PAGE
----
Candidate Evers’ word should be kept by Gov. Evers.

The reaction here to federal authorities’ recommendation to approve the Ho-Chunk Nation’s casino complex plan for Beloit can be summed up in one word.

Really?

Beloit has been talking about tribal casino possibilities since the 1990s. Hopes have been raised and dashed more times than anyone can recall. Even the most fervent supporters had long since placed the likelihood of such a development happening in the highly doubtful column.

Yet there it is. The federal agency tasked with consideration has signed off. The application now moves to Wisconsin Gov. Tony Evers. It’s a thumbs-up or thumbs-down from there. Evers could make a decision quickly or, more likely, he will take several months to announce his position.

After all, he’s a politician. This November—one way or the other—Wisconsin voters will face big decisions on a ballot topped by the contest between President Trump and former Vice President Joe Biden. Evers is not on the ballot, but Wisconsin looms large in the election. Among Evers’ main priorities will be avoiding anything that might stir up voters against his party. In other words, don’t expect a casino decision until after November.

Here at the Beloit Daily News, we distinctly recall asking candidate Evers in 2018 what he would do if he won and then a favorable recommendation for the Ho-Chunk casino landed on his desk as governor. Without hesitation, Evers said he would sign it.

Predictably, after his win over then-Gov. Scott Walker, Evers did what politicians do—he tiptoed his way back to a more cautious position. The governor’s office said only that Evers would carefully consider any casino plan that came to him.

It will be hard, however, to justify disapproving the Ho-Chunk plan. For starters, and perhaps most importantly, the Ho-Chunk compact with Wisconsin clearly states the tribe is entitled to one more gambling facility in Wisconsin. That’s also the easy way out for Evers, who can simply point to the compact and say he’s legally bound to say yes.

Compacts are contracts, though, so it’s also not hard to imagine various parties lawyering up and moving matters into the courts. Then it could be back to a waiting game.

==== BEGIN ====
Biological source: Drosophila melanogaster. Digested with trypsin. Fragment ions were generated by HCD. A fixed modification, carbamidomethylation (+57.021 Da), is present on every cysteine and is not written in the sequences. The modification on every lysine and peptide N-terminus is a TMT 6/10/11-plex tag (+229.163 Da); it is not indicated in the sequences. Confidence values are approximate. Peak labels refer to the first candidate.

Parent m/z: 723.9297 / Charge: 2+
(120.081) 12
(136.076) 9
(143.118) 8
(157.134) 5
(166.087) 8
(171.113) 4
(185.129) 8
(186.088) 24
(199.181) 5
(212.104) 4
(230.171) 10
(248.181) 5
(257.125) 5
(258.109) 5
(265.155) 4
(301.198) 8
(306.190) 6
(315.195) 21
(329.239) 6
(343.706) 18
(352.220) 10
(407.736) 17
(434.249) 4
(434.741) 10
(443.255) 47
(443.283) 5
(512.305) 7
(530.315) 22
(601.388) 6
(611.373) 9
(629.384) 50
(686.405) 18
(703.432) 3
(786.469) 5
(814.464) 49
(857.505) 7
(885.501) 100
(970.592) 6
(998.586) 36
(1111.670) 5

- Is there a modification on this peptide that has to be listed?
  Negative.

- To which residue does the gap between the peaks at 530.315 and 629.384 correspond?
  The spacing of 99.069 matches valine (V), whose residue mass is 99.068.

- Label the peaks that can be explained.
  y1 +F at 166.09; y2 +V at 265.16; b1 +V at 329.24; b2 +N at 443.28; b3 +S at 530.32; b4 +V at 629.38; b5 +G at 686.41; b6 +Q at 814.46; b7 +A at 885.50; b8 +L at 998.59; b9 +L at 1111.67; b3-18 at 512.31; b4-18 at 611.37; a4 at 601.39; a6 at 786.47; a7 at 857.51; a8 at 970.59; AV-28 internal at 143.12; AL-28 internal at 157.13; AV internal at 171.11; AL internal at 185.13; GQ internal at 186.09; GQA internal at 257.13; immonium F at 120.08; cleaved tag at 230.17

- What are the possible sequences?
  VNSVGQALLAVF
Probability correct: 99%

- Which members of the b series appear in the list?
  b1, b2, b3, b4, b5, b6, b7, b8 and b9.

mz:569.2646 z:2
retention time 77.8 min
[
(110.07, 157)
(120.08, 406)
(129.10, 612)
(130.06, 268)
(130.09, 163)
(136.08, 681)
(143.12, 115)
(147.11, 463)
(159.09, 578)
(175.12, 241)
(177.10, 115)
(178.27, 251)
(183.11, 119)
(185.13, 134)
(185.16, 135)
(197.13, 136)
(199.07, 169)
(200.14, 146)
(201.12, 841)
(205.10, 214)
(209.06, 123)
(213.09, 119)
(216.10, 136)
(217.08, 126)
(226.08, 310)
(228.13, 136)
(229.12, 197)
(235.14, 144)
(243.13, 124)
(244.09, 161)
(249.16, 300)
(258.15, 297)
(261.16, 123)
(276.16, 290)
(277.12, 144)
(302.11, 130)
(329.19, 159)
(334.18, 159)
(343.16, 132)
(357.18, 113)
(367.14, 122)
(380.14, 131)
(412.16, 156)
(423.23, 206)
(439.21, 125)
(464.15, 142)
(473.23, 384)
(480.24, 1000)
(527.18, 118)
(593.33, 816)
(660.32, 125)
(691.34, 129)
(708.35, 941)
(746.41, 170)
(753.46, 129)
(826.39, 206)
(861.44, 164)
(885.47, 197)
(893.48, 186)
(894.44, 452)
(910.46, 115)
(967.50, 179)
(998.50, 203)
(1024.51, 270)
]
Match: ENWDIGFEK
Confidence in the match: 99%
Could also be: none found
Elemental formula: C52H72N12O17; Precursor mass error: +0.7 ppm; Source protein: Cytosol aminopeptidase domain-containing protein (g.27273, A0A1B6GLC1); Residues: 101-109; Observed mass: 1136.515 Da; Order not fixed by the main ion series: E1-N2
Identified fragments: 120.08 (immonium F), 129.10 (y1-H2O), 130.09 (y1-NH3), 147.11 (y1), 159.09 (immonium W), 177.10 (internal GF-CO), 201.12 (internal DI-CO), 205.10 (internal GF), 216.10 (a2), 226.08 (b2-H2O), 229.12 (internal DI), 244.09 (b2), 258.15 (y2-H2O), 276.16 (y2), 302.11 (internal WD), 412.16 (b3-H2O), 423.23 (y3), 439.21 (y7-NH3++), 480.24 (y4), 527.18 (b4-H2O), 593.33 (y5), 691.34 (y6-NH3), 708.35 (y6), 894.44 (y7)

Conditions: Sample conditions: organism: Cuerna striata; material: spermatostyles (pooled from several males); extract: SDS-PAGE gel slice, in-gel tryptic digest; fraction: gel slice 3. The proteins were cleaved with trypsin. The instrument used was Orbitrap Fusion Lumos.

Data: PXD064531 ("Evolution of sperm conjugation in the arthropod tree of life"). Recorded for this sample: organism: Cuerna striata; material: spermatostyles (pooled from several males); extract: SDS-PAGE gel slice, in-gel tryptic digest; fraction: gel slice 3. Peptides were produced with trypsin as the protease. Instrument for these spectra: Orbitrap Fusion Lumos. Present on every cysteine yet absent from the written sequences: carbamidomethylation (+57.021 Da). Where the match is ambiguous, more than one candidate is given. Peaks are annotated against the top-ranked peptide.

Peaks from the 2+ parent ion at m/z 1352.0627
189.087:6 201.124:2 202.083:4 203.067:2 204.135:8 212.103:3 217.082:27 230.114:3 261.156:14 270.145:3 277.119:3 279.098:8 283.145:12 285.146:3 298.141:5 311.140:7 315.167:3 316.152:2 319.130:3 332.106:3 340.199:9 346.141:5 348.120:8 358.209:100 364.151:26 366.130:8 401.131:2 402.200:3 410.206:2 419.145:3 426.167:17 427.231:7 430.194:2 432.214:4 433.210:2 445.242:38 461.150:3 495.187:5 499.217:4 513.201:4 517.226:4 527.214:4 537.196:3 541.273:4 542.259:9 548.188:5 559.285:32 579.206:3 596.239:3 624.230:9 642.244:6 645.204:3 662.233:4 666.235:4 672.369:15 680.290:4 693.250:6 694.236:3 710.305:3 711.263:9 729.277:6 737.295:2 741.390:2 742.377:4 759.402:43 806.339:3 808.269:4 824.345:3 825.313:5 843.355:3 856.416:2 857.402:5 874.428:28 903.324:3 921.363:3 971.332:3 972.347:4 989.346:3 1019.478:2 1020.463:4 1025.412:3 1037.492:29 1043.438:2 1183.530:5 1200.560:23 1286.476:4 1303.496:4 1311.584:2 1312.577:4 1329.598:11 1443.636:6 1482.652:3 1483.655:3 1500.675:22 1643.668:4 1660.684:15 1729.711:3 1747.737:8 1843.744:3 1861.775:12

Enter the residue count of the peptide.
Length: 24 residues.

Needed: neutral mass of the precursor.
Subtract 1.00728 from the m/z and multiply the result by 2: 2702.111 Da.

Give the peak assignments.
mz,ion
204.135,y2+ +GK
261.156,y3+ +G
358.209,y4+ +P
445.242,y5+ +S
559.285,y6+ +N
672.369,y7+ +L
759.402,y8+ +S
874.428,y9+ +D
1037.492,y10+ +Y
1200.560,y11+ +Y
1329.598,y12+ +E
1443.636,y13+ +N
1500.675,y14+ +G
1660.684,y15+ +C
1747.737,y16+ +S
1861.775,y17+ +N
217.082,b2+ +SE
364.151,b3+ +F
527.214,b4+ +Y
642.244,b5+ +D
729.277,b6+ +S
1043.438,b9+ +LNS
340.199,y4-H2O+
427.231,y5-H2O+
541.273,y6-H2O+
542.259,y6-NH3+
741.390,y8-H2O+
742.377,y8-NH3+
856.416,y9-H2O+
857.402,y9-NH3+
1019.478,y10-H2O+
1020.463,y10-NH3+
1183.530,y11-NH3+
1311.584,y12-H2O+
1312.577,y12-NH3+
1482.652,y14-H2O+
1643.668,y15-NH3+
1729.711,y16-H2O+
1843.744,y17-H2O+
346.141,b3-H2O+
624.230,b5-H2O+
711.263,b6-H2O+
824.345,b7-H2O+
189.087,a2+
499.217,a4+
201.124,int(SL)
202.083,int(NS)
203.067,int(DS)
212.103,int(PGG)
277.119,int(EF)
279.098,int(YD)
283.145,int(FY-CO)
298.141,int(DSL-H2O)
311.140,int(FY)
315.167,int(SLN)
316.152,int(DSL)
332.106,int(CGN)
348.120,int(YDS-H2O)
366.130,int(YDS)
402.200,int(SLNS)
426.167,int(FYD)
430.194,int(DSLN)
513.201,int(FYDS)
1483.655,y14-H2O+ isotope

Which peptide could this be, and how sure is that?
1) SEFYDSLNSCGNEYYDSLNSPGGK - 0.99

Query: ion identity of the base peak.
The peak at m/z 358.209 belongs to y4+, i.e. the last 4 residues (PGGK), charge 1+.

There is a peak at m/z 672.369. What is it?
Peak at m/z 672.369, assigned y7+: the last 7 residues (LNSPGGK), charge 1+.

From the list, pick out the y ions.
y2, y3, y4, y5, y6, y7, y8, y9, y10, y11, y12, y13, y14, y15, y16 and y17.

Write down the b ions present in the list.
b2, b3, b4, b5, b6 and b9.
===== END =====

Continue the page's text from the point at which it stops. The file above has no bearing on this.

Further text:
Here’s how we see it, which is the same way we’ve seen it since the 1990s.

A casino complex is not the salvation of Beloit. Neither is it the damnation of Beloit. It’s an economic investment, bringing entertainment and tourism options to the community along with hundreds of jobs and millions in payroll.

From the outset objections have fallen roughly into two categories: (1) moral, holding that gambling is bad, and (2) reputational, with a belief that gambling could make Beloit look desperate and even encourage the presence of bad elements in the community.

On the moral side we take the libertarian approach. People who oppose gambling on moral grounds can choose to stay away. But people who oppose gambling on moral grounds are not empowered to choose for others that they must stay away as well.

On the reputational front, the first thing Beloit must stand strong for is the development of the larger complex plan to include a major hotel facility, conference space, entertainment theaters and venues, multiple restaurants, a water park, shops and more. A stand-alone casino is a non-starter. The good news is the Ho-Chunk Nation feels the same way and has been very public in expressing that position. It’s the full monty or nothing, which calls for an investment of more than $300 million and upwards of 1,500 jobs.

Near the beginning of this process, by the way, the Beloit Daily News dispatched journalists to visit several Wisconsin communities where tribal casino properties exist. Our reporters spoke to local law enforcement, to chambers of commerce, to business operators and people on the street. In each community we were told the tribes were good neighbors, operating responsibly, and that the presence of the casino properties represented a positive rather than a negative.

Likewise, it’s well known local governments in the Stateline Area have been supportive and the tribal plans have enjoyed strong, though not universal, community backing.

Any other developer proposing to spend hundreds of millions of dollars to generate more than a thousand jobs would be met with a parade if, of course, we weren’t social distancing.

It’s time to get this done. Gov. Evers, the Beloit Daily News encourages you to do what you told us you would. Approve it.